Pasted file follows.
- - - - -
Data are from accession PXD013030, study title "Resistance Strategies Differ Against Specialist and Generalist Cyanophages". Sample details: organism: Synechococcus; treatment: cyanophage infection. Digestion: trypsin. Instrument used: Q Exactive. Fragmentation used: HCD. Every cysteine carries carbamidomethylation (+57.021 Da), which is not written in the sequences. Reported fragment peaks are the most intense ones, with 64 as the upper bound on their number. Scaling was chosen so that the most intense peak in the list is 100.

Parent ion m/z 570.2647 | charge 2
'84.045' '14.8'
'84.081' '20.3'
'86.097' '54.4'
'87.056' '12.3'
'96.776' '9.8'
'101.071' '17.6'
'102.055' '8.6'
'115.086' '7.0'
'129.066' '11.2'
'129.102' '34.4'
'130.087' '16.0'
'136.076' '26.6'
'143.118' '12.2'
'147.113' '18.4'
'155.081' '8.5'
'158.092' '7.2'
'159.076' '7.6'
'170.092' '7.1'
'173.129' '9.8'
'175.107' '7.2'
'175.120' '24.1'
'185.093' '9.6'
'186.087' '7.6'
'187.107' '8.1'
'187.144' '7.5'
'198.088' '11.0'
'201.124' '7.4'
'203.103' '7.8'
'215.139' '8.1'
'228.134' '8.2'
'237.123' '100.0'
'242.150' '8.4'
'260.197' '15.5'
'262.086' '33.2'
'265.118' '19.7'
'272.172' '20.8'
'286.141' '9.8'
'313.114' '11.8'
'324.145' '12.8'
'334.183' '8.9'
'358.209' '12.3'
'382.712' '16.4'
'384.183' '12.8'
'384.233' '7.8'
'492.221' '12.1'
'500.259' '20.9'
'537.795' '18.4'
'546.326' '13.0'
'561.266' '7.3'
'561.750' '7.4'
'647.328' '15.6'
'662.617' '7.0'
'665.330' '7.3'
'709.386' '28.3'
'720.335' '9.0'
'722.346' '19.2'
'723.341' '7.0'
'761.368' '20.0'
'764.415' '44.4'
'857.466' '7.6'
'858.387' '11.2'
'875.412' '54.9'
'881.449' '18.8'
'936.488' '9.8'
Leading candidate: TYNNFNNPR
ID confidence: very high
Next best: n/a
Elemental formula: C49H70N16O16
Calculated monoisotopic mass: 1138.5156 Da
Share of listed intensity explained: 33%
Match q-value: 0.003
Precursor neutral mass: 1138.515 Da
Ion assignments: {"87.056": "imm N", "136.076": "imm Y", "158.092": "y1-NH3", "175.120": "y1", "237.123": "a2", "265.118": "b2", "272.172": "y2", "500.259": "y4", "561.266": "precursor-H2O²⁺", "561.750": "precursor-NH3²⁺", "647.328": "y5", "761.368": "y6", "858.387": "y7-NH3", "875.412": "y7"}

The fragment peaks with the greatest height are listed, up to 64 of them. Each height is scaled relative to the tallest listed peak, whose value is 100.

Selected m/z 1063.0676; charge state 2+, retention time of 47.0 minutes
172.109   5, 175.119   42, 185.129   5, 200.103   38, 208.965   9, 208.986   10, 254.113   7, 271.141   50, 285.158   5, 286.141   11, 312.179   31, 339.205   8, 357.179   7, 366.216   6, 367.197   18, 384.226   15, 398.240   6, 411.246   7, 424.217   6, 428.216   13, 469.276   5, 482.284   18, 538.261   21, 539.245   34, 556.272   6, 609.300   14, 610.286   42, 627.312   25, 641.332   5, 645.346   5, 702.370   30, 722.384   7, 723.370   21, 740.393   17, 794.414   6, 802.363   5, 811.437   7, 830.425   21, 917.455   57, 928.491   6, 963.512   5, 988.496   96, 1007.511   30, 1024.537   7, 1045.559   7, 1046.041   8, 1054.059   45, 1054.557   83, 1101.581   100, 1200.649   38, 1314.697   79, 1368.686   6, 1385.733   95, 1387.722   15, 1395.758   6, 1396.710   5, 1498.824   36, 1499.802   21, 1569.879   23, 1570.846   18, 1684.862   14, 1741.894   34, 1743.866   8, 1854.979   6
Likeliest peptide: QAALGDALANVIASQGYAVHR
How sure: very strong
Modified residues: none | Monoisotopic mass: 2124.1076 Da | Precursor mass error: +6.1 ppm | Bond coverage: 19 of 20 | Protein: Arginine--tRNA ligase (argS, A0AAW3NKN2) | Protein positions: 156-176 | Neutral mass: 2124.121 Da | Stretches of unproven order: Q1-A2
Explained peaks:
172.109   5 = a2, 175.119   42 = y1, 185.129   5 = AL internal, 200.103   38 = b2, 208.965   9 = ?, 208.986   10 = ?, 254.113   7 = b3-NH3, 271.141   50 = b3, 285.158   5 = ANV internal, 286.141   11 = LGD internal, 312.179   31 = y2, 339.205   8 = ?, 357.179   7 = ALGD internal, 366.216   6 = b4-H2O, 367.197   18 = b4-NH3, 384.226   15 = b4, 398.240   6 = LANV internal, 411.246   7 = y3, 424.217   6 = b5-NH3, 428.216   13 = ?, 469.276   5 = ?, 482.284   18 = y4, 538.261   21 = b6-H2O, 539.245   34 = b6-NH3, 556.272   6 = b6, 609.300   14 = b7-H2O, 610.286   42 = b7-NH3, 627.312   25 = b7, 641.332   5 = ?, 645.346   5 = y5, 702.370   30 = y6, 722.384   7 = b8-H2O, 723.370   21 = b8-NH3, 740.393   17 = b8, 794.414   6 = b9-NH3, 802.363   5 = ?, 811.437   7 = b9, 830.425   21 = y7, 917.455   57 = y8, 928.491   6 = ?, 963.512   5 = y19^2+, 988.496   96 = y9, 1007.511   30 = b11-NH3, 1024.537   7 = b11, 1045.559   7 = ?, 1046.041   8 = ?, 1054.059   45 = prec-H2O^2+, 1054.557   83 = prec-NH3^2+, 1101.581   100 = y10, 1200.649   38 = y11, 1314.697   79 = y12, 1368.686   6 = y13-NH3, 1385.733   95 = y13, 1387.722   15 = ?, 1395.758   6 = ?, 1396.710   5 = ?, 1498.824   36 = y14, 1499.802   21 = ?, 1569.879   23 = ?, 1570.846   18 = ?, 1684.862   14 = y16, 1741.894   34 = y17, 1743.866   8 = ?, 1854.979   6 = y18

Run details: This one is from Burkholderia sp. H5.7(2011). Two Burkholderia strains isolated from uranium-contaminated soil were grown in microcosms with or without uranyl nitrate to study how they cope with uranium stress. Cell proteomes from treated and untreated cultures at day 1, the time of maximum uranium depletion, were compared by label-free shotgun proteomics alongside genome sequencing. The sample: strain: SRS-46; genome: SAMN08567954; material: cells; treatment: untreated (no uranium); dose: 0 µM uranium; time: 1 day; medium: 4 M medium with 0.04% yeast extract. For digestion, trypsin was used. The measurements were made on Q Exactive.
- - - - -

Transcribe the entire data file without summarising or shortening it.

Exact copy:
Data are from accession PXD013030, study title "Resistance Strategies Differ Against Specialist and Generalist Cyanophages". Sample details: organism: Synechococcus; treatment: cyanophage infection. Digestion: trypsin. Instrument used: Q Exactive. Fragmentation used: HCD. Every cysteine carries carbamidomethylation (+57.021 Da), which is not written in the sequences. Reported fragment peaks are the most intense ones, with 64 as the upper bound on their number. Scaling was chosen so that the most intense peak in the list is 100.

Parent ion m/z 570.2647 | charge 2
'84.045' '14.8'
'84.081' '20.3'
'86.097' '54.4'
'87.056' '12.3'
'96.776' '9.8'
'101.071' '17.6'
'102.055' '8.6'
'115.086' '7.0'
'129.066' '11.2'
'129.102' '34.4'
'130.087' '16.0'
'136.076' '26.6'
'143.118' '12.2'
'147.113' '18.4'
'155.081' '8.5'
'158.092' '7.2'
'159.076' '7.6'
'170.092' '7.1'
'173.129' '9.8'
'175.107' '7.2'
'175.120' '24.1'
'185.093' '9.6'
'186.087' '7.6'
'187.107' '8.1'
'187.144' '7.5'
'198.088' '11.0'
'201.124' '7.4'
'203.103' '7.8'
'215.139' '8.1'
'228.134' '8.2'
'237.123' '100.0'
'242.150' '8.4'
'260.197' '15.5'
'262.086' '33.2'
'265.118' '19.7'
'272.172' '20.8'
'286.141' '9.8'
'313.114' '11.8'
'324.145' '12.8'
'334.183' '8.9'
'358.209' '12.3'
'382.712' '16.4'
'384.183' '12.8'
'384.233' '7.8'
'492.221' '12.1'
'500.259' '20.9'
'537.795' '18.4'
'546.326' '13.0'
'561.266' '7.3'
'561.750' '7.4'
'647.328' '15.6'
'662.617' '7.0'
'665.330' '7.3'
'709.386' '28.3'
'720.335' '9.0'
'722.346' '19.2'
'723.341' '7.0'
'761.368' '20.0'
'764.415' '44.4'
'857.466' '7.6'
'858.387' '11.2'
'875.412' '54.9'
'881.449' '18.8'
'936.488' '9.8'
Leading candidate: TYNNFNNPR
ID confidence: very high
Next best: n/a
Elemental formula: C49H70N16O16
Calculated monoisotopic mass: 1138.5156 Da
Share of listed intensity explained: 33%
Match q-value: 0.003
Precursor neutral mass: 1138.515 Da
Ion assignments: {"87.056": "imm N", "136.076": "imm Y", "158.092": "y1-NH3", "175.120": "y1", "237.123": "a2", "265.118": "b2", "272.172": "y2", "500.259": "y4", "561.266": "precursor-H2O²⁺", "561.750": "precursor-NH3²⁺", "647.328": "y5", "761.368": "y6", "858.387": "y7-NH3", "875.412": "y7"}

The fragment peaks with the greatest height are listed, up to 64 of them. Each height is scaled relative to the tallest listed peak, whose value is 100.

Selected m/z 1063.0676; charge state 2+, retention time of 47.0 minutes
172.109   5, 175.119   42, 185.129   5, 200.103   38, 208.965   9, 208.986   10, 254.113   7, 271.141   50, 285.158   5, 286.141   11, 312.179   31, 339.205   8, 357.179   7, 366.216   6, 367.197   18, 384.226   15, 398.240   6, 411.246   7, 424.217   6, 428.216   13, 469.276   5, 482.284   18, 538.261   21, 539.245   34, 556.272   6, 609.300   14, 610.286   42, 627.312   25, 641.332   5, 645.346   5, 702.370   30, 722.384   7, 723.370   21, 740.393   17, 794.414   6, 802.363   5, 811.437   7, 830.425   21, 917.455   57, 928.491   6, 963.512   5, 988.496   96, 1007.511   30, 1024.537   7, 1045.559   7, 1046.041   8, 1054.059   45, 1054.557   83, 1101.581   100, 1200.649   38, 1314.697   79, 1368.686   6, 1385.733   95, 1387.722   15, 1395.758   6, 1396.710   5, 1498.824   36, 1499.802   21, 1569.879   23, 1570.846   18, 1684.862   14, 1741.894   34, 1743.866   8, 1854.979   6
Likeliest peptide: QAALGDALANVIASQGYAVHR
How sure: very strong
Modified residues: none | Monoisotopic mass: 2124.1076 Da | Precursor mass error: +6.1 ppm | Bond coverage: 19 of 20 | Protein: Arginine--tRNA ligase (argS, A0AAW3NKN2) | Protein positions: 156-176 | Neutral mass: 2124.121 Da | Stretches of unproven order: Q1-A2
Explained peaks:
172.109   5 = a2, 175.119   42 = y1, 185.129   5 = AL internal, 200.103   38 = b2, 208.965   9 = ?, 208.986   10 = ?, 254.113   7 = b3-NH3, 271.141   50 = b3, 285.158   5 = ANV internal, 286.141   11 = LGD internal, 312.179   31 = y2, 339.205   8 = ?, 357.179   7 = ALGD internal, 366.216   6 = b4-H2O, 367.197   18 = b4-NH3, 384.226   15 = b4, 398.240   6 = LANV internal, 411.246   7 = y3, 424.217   6 = b5-NH3, 428.216   13 = ?, 469.276   5 = ?, 482.284   18 = y4, 538.261   21 = b6-H2O, 539.245   34 = b6-NH3, 556.272   6 = b6, 609.300   14 = b7-H2O, 610.286   42 = b7-NH3, 627.312   25 = b7, 641.332   5 = ?, 645.346   5 = y5, 702.370   30 = y6, 722.384   7 = b8-H2O, 723.370   21 = b8-NH3, 740.393   17 = b8, 794.414   6 = b9-NH3, 802.363   5 = ?, 811.437   7 = b9, 830.425   21 = y7, 917.455   57 = y8, 928.491   6 = ?, 963.512   5 = y19^2+, 988.496   96 = y9, 1007.511   30 = b11-NH3, 1024.537   7 = b11, 1045.559   7 = ?, 1046.041   8 = ?, 1054.059   45 = prec-H2O^2+, 1054.557   83 = prec-NH3^2+, 1101.581   100 = y10, 1200.649   38 = y11, 1314.697   79 = y12, 1368.686   6 = y13-NH3, 1385.733   95 = y13, 1387.722   15 = ?, 1395.758   6 = ?, 1396.710   5 = ?, 1498.824   36 = y14, 1499.802   21 = ?, 1569.879   23 = ?, 1570.846   18 = ?, 1684.862   14 = y16, 1741.894   34 = y17, 1743.866   8 = ?, 1854.979   6 = y18

Run details: This one is from Burkholderia sp. H5.7(2011). Two Burkholderia strains isolated from uranium-contaminated soil were grown in microcosms with or without uranyl nitrate to study how they cope with uranium stress. Cell proteomes from treated and untreated cultures at day 1, the time of maximum uranium depletion, were compared by label-free shotgun proteomics alongside genome sequencing. The sample: strain: SRS-46; genome: SAMN08567954; material: cells; treatment: untreated (no uranium); dose: 0 µM uranium; time: 1 day; medium: 4 M medium with 0.04% yeast extract. For digestion, trypsin was used. The measurements were made on Q Exactive.